What the hell is going on in financial markets?

A thread on stocks & bonds, volatility, and #bitcoin.

You know the story:

Year over year consumer price inflation is at its highest level since the mid 1970s at a time when the Fed Funds rate is still at 0%.

The Fed's aggressive easing policies amidst rising inflation directly incentivized the largest debt binge in history.

Fiscal + Monetary Policy in tandem to create a global demand shock while supply chains were in shambles due to economic lockdowns created a massive inflationary impulse.

Occam's Razor.

More money was chasing the same amount (or even less) goods = prices increase.

Here is the history of CPI and the Fed Funds Rate, with red showing periods of negative real yields.

What are the second order effects of over a decade of negative real yields (increasingly so following 2020)?

The everything bubble, where $ is a liability, debt is an asset, & the valuations of everything go to the moon as risk on is encoded into every investor.

Neg real yields transfer purchasing power from creditors to debtors - debtors use cheap capital to invest in more assets.

So where do we find ourselves now? Risk assets have been selling off since late November, with the Nasdaq 17% off the high.

But it's not just equities, credit is selling off, bitcoin is 40% off the highs, and real estate markets are beginning to turn.

While equities get all the attention, the real driving force globally is fixed income.

Since Nov yields have been rising dramatically - bond investors begun to realize that w/ inflation at 40 year highs, they are sitting in contracts programmed to decline in purchasing power

Bonds yielded their worst returns in 40 years in 2021, but the underperformance shouldn't surprise you.

In 2011 the IMF released a paper titled: "The Liquidation of Government Debt"

The paper outlines how govts can erode debt by capping rates w/ a "steady dose of inflation"

Rising rates (even if still negative in real terms) has broad implications for financial markets; among the largest is plummeting equity market valuations.

Displayed below is $SPX earnings yield (inverse of P/E ratio). Rising rates = Lower earnings multiples = stocks down

Another implication of rising rates is financing costs for corporates. Here is $JNK, an index of high yield corporate bonds and $SPX since 2008.

Junk bonds selling off = higher financing costs for corporates = lower earnings and greater insolvency risk

Here's investment grade corporate credit spreads (yield difference relative to treasuries).

You see how financing costs are rising relative to treasuries at the same time that yields on treasuries are aggressively rising?

Rising credit spreads often is reflexive to upside

Remember the incentive of negative real yields? Lever up, and that's what corporates did in the 2010s.

Corps used easy credit conditions to engorge in a historic debt binge while buybacks & divis as a % of earnings surpassed 100% on multiple occasions over the past decade.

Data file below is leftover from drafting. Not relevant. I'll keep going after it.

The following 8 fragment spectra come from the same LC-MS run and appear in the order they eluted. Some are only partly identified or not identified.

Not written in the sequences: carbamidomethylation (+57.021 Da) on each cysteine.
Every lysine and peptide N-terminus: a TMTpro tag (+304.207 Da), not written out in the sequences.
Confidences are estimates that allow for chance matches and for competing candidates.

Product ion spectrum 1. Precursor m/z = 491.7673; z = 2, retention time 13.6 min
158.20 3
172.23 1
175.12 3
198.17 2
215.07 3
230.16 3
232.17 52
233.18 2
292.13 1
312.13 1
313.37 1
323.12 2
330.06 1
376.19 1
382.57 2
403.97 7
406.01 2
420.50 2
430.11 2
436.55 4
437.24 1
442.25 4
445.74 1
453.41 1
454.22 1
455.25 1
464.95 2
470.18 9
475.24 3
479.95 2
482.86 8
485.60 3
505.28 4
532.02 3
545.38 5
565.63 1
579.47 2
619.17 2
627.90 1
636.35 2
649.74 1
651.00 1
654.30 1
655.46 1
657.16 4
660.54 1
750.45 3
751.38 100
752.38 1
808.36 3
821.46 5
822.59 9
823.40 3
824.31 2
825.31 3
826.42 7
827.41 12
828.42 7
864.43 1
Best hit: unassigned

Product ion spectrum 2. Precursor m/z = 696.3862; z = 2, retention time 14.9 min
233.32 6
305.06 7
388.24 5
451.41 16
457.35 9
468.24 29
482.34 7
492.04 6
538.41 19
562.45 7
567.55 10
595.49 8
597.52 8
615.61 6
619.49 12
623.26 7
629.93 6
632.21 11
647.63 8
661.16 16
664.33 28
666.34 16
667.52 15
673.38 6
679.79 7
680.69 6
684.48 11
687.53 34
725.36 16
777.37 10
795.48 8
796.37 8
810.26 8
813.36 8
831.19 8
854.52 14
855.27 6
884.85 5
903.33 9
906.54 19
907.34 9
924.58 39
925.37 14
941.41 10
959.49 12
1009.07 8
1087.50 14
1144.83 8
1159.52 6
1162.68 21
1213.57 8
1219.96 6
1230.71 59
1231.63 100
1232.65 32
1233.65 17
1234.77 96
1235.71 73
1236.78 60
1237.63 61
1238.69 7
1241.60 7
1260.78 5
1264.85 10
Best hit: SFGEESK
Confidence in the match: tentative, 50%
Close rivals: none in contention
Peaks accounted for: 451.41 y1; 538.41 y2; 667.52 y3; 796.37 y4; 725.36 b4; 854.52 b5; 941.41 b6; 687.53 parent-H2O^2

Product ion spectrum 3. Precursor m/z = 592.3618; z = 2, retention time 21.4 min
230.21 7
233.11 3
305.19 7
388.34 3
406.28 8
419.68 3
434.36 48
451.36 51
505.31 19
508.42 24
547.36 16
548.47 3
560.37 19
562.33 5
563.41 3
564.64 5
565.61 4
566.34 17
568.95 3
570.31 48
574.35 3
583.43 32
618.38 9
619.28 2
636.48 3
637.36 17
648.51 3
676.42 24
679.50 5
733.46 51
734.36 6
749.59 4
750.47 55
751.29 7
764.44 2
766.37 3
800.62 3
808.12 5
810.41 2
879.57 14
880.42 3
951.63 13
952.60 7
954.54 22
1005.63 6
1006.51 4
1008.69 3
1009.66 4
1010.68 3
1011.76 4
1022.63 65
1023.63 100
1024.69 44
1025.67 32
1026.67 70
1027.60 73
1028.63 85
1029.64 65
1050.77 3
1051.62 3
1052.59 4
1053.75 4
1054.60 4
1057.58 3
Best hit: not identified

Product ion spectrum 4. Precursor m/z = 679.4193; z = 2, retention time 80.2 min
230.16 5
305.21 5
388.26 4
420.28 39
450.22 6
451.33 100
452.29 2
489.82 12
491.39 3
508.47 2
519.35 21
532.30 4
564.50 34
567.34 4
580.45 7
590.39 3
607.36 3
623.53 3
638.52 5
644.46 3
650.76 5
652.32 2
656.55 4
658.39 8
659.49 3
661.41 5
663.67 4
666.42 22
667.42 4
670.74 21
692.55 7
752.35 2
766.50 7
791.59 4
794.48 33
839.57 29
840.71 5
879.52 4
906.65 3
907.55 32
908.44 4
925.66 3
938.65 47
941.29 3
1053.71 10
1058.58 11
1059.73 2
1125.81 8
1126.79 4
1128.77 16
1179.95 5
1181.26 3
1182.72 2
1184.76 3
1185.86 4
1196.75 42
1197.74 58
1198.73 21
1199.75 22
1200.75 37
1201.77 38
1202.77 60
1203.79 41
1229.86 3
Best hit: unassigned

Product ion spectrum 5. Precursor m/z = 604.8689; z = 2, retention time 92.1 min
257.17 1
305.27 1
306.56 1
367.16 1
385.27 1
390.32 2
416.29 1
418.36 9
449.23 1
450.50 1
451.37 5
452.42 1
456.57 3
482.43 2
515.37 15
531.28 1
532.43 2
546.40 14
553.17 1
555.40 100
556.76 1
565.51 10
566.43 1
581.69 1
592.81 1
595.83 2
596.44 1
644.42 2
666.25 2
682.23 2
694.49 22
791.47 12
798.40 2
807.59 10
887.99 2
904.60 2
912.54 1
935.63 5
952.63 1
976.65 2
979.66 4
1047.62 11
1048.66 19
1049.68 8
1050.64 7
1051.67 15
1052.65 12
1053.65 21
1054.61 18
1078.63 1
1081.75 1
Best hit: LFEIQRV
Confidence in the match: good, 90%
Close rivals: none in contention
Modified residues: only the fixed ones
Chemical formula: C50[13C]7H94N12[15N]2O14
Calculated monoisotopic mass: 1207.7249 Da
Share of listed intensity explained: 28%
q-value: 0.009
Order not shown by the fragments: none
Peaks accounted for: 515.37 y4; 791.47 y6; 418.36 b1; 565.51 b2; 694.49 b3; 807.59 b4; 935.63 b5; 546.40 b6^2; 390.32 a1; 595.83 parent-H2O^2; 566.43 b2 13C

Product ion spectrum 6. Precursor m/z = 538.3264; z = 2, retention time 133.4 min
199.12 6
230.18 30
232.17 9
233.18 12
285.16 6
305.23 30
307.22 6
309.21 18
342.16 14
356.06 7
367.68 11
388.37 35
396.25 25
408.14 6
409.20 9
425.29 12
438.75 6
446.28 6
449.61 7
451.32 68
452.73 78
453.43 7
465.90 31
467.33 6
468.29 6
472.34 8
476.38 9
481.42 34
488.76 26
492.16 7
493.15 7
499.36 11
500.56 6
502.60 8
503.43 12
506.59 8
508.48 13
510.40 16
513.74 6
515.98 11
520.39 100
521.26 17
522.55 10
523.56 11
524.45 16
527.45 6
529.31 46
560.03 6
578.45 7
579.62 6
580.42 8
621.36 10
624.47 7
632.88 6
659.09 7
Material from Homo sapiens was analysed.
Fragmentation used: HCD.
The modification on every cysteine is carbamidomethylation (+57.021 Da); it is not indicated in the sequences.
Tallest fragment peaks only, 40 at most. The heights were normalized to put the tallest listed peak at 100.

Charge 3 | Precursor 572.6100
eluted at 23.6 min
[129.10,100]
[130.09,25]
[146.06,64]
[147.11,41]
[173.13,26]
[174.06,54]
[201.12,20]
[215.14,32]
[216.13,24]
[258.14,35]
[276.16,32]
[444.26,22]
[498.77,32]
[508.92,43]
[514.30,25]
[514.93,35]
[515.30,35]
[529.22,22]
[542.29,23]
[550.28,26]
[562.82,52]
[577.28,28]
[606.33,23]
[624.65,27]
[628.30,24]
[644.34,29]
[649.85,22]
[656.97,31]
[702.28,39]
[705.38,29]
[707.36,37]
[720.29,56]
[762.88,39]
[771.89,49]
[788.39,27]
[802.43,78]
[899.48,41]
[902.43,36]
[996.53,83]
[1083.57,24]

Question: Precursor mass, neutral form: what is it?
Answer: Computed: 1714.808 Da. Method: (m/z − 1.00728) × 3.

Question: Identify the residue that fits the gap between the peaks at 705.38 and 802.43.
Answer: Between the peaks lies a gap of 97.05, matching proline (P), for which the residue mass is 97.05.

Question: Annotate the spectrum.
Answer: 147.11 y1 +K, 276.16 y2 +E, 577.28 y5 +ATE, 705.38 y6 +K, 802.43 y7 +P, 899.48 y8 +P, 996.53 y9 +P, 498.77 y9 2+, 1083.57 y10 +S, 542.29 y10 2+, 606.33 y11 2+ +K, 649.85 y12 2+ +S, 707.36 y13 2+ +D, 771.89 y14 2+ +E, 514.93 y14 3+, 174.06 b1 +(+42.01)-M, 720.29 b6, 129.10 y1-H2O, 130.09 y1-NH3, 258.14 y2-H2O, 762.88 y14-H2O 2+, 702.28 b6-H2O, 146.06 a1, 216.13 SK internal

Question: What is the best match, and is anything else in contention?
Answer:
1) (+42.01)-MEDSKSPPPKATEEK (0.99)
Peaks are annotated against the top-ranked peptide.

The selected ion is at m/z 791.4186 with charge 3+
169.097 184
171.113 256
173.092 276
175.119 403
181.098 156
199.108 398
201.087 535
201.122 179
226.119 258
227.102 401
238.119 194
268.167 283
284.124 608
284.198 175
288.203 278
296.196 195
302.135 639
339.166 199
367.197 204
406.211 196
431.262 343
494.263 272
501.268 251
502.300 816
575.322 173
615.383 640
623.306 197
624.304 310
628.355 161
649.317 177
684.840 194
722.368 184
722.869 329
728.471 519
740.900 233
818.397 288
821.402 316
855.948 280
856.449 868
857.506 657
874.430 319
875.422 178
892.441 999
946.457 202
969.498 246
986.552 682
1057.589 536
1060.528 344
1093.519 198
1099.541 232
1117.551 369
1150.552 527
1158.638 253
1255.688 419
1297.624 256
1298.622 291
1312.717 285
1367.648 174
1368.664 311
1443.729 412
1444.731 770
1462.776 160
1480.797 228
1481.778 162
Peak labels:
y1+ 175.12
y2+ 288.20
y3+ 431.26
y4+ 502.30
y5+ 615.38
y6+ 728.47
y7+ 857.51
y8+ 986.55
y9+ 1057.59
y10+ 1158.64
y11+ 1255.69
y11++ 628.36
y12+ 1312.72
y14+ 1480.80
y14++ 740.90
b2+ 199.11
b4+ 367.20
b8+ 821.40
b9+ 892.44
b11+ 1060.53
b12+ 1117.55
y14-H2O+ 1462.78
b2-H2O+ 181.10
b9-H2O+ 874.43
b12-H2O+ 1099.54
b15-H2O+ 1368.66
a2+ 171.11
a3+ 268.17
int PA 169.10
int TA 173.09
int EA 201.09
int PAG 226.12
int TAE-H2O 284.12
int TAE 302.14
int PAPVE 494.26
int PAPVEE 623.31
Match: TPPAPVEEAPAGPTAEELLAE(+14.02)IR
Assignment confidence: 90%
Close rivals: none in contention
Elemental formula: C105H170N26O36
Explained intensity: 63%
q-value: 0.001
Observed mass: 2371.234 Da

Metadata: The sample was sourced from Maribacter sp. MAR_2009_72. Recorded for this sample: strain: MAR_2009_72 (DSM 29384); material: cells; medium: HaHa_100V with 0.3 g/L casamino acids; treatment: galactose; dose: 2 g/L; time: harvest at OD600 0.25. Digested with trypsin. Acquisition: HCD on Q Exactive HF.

Why invest in a business operations or R&D when you can use historically cheap money to boost your stock price?

CFOs that didn't engage in financial engineering were scrapped by shareholders for ones that did.

This has led corporate debt relative to cashflow to ATHs.

So not only are equity valuations falling due to a higher discount rates but financing costs are rising with historic levels of indebtedness => A death blow.

What does this all mean going forward? Volatility, and lot's of it.

Here is $VIX (S&P 500 volatility index) and high yield corporate credit spreads over time.

Market volatility (or lack thereof) is a direct result of credit market liquidity.

All of this is occurring while the domestic equity market in the U.S. is worth 195% of GDP, w/ all time high levels being reached in 2020

Equities were unofficially 'monetized' by investors during the past decade of neg real yields, as cash & credit become quasi liabilities

The Keynesian paradox is that increasing stimulus and credit expansion do not fix a debt bubble, but rather exacerbate it.

This is why it is probable that gets ugly (read: volatile) in the not distant future.

Deflationary credit contagion is closer than most think.

What's the endgame?

Like an Ouroboros, the incumbent debt based monetary system will continue to cannibalize itself.

As liquidity risk turns into solvency risk, policy makers and bankers will again turn to flooding the system with increasing amounts of (cheaper) debt.

During a credit unwind does $BTC get hit?

The mechanics of a credit unwind are essentially a short squeeze on the deflating (appreciating) fiat currency.

Given the USD denomination of BTC in global markets, a selloff is probable during periods of USD strength.

Yet, I own quite a lot of #bitcoin, more than ever. Why?

Because in an increasingly digital world, $BTC is absolutely scarce bearer asset with native property rights inherent to the network itself.

You can't print more bitcoin. You also can't have any of mine.

The marginal production cost of BTC is trending towards infinity. Inelastic supply issuance combined with the difficulty adjustment. Most don't understand this.

Financial incentives to mine w/ lowest marginal cost energy drives prod. cost -> ♾


Just reached max twitter thread length, so I'll call it here.

A share on this thread would be appreciated if you found any of this info valuable.

I publish The Deep with @BitcoinMagazine on the market daily, so check that out as well.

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